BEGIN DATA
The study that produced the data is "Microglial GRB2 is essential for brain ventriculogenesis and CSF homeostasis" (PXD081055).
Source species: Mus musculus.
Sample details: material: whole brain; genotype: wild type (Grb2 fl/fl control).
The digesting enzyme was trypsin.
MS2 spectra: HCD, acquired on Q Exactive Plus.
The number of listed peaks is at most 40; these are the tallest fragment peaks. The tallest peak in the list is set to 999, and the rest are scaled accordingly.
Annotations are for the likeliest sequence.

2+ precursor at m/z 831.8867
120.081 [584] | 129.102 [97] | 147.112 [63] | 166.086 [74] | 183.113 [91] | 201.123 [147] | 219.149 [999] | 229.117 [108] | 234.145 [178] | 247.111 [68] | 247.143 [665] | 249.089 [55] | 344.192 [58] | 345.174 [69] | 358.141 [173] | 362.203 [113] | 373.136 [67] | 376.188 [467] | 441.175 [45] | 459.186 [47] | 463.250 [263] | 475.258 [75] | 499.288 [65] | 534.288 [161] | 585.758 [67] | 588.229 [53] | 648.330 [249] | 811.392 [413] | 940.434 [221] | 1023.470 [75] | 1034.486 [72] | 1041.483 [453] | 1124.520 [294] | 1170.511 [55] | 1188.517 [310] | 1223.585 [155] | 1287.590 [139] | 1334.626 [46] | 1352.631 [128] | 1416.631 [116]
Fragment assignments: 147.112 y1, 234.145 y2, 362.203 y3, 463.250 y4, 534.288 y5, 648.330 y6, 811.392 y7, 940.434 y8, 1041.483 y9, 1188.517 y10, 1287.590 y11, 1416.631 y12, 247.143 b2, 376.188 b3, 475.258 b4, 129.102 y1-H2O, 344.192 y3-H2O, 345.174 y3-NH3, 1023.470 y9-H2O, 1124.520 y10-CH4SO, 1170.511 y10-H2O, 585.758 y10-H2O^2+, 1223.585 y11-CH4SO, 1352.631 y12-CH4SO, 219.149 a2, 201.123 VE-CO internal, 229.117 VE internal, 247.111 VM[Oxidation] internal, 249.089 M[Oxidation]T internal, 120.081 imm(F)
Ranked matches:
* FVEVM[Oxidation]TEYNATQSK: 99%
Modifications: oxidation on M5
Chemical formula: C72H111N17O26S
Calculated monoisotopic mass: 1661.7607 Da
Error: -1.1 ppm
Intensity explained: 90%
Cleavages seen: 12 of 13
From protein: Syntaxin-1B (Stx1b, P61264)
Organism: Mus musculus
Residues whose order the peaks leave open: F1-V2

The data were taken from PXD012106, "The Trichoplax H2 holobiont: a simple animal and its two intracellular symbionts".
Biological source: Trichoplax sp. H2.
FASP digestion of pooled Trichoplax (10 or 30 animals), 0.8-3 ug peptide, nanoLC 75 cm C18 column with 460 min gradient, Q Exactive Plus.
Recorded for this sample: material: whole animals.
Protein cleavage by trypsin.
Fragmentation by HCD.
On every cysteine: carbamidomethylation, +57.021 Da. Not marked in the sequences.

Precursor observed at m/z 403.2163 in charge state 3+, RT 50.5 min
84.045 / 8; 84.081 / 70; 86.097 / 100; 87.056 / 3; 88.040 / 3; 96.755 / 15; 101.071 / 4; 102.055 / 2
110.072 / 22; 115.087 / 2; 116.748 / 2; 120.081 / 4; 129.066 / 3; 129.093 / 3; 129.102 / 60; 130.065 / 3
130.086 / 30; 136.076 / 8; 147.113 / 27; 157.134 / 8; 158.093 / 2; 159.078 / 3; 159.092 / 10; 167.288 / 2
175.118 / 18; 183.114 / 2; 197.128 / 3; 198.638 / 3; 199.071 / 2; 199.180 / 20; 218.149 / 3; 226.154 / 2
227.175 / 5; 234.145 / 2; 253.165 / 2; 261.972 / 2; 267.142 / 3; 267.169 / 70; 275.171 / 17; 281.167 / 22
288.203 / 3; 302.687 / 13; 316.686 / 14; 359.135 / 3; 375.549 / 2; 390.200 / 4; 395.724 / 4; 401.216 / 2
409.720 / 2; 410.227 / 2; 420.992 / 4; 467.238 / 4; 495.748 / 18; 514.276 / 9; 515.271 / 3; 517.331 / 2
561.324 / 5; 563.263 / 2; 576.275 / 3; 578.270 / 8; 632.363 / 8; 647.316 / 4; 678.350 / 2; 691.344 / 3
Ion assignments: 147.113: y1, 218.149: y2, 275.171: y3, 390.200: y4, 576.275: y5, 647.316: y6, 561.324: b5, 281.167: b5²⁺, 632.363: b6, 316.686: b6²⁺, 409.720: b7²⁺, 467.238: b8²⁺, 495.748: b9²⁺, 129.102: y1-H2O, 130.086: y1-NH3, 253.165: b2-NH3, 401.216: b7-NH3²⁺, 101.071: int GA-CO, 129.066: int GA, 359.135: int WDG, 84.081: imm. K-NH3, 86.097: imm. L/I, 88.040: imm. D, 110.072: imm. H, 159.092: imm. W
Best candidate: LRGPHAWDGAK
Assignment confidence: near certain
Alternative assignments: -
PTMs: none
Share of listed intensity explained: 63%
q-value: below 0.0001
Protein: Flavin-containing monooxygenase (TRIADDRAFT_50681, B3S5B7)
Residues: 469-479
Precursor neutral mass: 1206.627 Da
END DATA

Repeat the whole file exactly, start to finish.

The study that produced the data is "Microglial GRB2 is essential for brain ventriculogenesis and CSF homeostasis" (PXD081055).
Source species: Mus musculus.
Sample details: material: whole brain; genotype: wild type (Grb2 fl/fl control).
The digesting enzyme was trypsin.
MS2 spectra: HCD, acquired on Q Exactive Plus.
The number of listed peaks is at most 40; these are the tallest fragment peaks. The tallest peak in the list is set to 999, and the rest are scaled accordingly.
Annotations are for the likeliest sequence.

2+ precursor at m/z 831.8867
120.081 [584] | 129.102 [97] | 147.112 [63] | 166.086 [74] | 183.113 [91] | 201.123 [147] | 219.149 [999] | 229.117 [108] | 234.145 [178] | 247.111 [68] | 247.143 [665] | 249.089 [55] | 344.192 [58] | 345.174 [69] | 358.141 [173] | 362.203 [113] | 373.136 [67] | 376.188 [467] | 441.175 [45] | 459.186 [47] | 463.250 [263] | 475.258 [75] | 499.288 [65] | 534.288 [161] | 585.758 [67] | 588.229 [53] | 648.330 [249] | 811.392 [413] | 940.434 [221] | 1023.470 [75] | 1034.486 [72] | 1041.483 [453] | 1124.520 [294] | 1170.511 [55] | 1188.517 [310] | 1223.585 [155] | 1287.590 [139] | 1334.626 [46] | 1352.631 [128] | 1416.631 [116]
Fragment assignments: 147.112 y1, 234.145 y2, 362.203 y3, 463.250 y4, 534.288 y5, 648.330 y6, 811.392 y7, 940.434 y8, 1041.483 y9, 1188.517 y10, 1287.590 y11, 1416.631 y12, 247.143 b2, 376.188 b3, 475.258 b4, 129.102 y1-H2O, 344.192 y3-H2O, 345.174 y3-NH3, 1023.470 y9-H2O, 1124.520 y10-CH4SO, 1170.511 y10-H2O, 585.758 y10-H2O^2+, 1223.585 y11-CH4SO, 1352.631 y12-CH4SO, 219.149 a2, 201.123 VE-CO internal, 229.117 VE internal, 247.111 VM[Oxidation] internal, 249.089 M[Oxidation]T internal, 120.081 imm(F)
Ranked matches:
* FVEVM[Oxidation]TEYNATQSK: 99%
Modifications: oxidation on M5
Chemical formula: C72H111N17O26S
Calculated monoisotopic mass: 1661.7607 Da
Error: -1.1 ppm
Intensity explained: 90%
Cleavages seen: 12 of 13
From protein: Syntaxin-1B (Stx1b, P61264)
Organism: Mus musculus
Residues whose order the peaks leave open: F1-V2

The data were taken from PXD012106, "The Trichoplax H2 holobiont: a simple animal and its two intracellular symbionts".
Biological source: Trichoplax sp. H2.
FASP digestion of pooled Trichoplax (10 or 30 animals), 0.8-3 ug peptide, nanoLC 75 cm C18 column with 460 min gradient, Q Exactive Plus.
Recorded for this sample: material: whole animals.
Protein cleavage by trypsin.
Fragmentation by HCD.
On every cysteine: carbamidomethylation, +57.021 Da. Not marked in the sequences.

Precursor observed at m/z 403.2163 in charge state 3+, RT 50.5 min
84.045 / 8; 84.081 / 70; 86.097 / 100; 87.056 / 3; 88.040 / 3; 96.755 / 15; 101.071 / 4; 102.055 / 2
110.072 / 22; 115.087 / 2; 116.748 / 2; 120.081 / 4; 129.066 / 3; 129.093 / 3; 129.102 / 60; 130.065 / 3
130.086 / 30; 136.076 / 8; 147.113 / 27; 157.134 / 8; 158.093 / 2; 159.078 / 3; 159.092 / 10; 167.288 / 2
175.118 / 18; 183.114 / 2; 197.128 / 3; 198.638 / 3; 199.071 / 2; 199.180 / 20; 218.149 / 3; 226.154 / 2
227.175 / 5; 234.145 / 2; 253.165 / 2; 261.972 / 2; 267.142 / 3; 267.169 / 70; 275.171 / 17; 281.167 / 22
288.203 / 3; 302.687 / 13; 316.686 / 14; 359.135 / 3; 375.549 / 2; 390.200 / 4; 395.724 / 4; 401.216 / 2
409.720 / 2; 410.227 / 2; 420.992 / 4; 467.238 / 4; 495.748 / 18; 514.276 / 9; 515.271 / 3; 517.331 / 2
561.324 / 5; 563.263 / 2; 576.275 / 3; 578.270 / 8; 632.363 / 8; 647.316 / 4; 678.350 / 2; 691.344 / 3
Ion assignments: 147.113: y1, 218.149: y2, 275.171: y3, 390.200: y4, 576.275: y5, 647.316: y6, 561.324: b5, 281.167: b5²⁺, 632.363: b6, 316.686: b6²⁺, 409.720: b7²⁺, 467.238: b8²⁺, 495.748: b9²⁺, 129.102: y1-H2O, 130.086: y1-NH3, 253.165: b2-NH3, 401.216: b7-NH3²⁺, 101.071: int GA-CO, 129.066: int GA, 359.135: int WDG, 84.081: imm. K-NH3, 86.097: imm. L/I, 88.040: imm. D, 110.072: imm. H, 159.092: imm. W
Best candidate: LRGPHAWDGAK
Assignment confidence: near certain
Alternative assignments: -
PTMs: none
Share of listed intensity explained: 63%
q-value: below 0.0001
Protein: Flavin-containing monooxygenase (TRIADDRAFT_50681, B3S5B7)
Residues: 469-479
Precursor neutral mass: 1206.627 Da